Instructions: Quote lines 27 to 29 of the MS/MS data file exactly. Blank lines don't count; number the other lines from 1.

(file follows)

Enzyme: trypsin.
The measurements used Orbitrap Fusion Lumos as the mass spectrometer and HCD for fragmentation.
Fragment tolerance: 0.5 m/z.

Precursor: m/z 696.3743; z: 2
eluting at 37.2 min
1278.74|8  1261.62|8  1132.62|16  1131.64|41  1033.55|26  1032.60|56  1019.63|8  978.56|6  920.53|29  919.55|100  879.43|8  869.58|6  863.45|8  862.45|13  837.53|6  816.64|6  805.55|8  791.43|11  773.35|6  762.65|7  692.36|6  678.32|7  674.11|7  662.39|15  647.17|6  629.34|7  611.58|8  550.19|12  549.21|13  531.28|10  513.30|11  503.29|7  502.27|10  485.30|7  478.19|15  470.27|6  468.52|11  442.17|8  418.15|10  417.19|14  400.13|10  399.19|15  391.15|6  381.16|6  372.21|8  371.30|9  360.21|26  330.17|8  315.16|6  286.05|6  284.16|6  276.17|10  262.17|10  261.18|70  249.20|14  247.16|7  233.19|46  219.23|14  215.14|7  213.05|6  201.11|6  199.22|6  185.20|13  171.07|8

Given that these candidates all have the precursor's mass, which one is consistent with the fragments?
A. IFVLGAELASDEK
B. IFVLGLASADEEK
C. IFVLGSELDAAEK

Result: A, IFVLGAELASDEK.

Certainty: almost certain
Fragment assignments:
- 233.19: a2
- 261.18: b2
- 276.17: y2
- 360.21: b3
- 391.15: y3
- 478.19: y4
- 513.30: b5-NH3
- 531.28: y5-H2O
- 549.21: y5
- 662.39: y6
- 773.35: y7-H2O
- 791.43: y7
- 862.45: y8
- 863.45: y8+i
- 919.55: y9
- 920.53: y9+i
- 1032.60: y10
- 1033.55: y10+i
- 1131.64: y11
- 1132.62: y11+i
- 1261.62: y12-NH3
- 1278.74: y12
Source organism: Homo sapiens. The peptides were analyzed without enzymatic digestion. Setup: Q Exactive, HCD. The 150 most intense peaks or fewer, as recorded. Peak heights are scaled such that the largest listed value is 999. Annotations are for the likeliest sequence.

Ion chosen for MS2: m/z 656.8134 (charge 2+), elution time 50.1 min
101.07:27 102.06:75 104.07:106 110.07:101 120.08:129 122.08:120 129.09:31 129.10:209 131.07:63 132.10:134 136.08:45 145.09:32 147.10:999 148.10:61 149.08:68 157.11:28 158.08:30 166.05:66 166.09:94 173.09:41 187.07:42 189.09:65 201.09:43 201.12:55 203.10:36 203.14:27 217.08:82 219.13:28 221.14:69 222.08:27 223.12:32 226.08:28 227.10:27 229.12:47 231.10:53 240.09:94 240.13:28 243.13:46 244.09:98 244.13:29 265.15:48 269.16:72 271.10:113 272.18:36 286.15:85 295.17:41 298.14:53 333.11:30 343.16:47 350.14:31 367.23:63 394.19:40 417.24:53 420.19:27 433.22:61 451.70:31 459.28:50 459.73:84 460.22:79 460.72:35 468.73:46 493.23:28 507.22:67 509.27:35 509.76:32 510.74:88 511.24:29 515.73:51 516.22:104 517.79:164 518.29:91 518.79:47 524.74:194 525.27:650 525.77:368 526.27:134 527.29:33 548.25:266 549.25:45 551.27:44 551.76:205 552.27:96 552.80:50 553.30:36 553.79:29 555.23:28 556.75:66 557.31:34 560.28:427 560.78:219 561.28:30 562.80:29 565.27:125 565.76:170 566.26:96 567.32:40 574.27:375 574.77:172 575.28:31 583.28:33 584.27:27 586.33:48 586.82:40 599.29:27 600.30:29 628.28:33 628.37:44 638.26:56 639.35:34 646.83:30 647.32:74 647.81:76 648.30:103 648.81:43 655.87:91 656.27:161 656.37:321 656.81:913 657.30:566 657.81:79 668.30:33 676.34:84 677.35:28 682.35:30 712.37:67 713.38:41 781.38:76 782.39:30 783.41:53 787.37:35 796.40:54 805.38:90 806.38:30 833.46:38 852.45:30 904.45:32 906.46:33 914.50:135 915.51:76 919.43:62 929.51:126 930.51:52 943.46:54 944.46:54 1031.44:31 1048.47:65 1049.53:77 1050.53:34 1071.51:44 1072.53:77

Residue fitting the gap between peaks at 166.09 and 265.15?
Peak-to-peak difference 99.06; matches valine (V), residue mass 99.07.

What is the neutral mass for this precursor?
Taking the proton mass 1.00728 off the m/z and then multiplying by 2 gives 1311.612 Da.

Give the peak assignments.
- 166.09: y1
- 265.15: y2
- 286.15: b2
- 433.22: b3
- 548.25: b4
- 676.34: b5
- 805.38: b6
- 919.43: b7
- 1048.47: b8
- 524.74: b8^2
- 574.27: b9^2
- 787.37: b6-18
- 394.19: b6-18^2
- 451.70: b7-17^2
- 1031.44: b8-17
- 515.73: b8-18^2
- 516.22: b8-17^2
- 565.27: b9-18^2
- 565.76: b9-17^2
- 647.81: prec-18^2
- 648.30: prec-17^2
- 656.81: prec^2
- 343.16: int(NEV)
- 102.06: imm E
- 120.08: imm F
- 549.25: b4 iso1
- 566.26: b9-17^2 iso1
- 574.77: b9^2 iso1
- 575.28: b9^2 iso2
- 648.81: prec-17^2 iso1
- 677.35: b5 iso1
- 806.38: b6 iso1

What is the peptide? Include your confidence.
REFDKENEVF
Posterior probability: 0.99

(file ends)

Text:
- 863.45: y8+i
- 919.55: y9
- 920.53: y9+i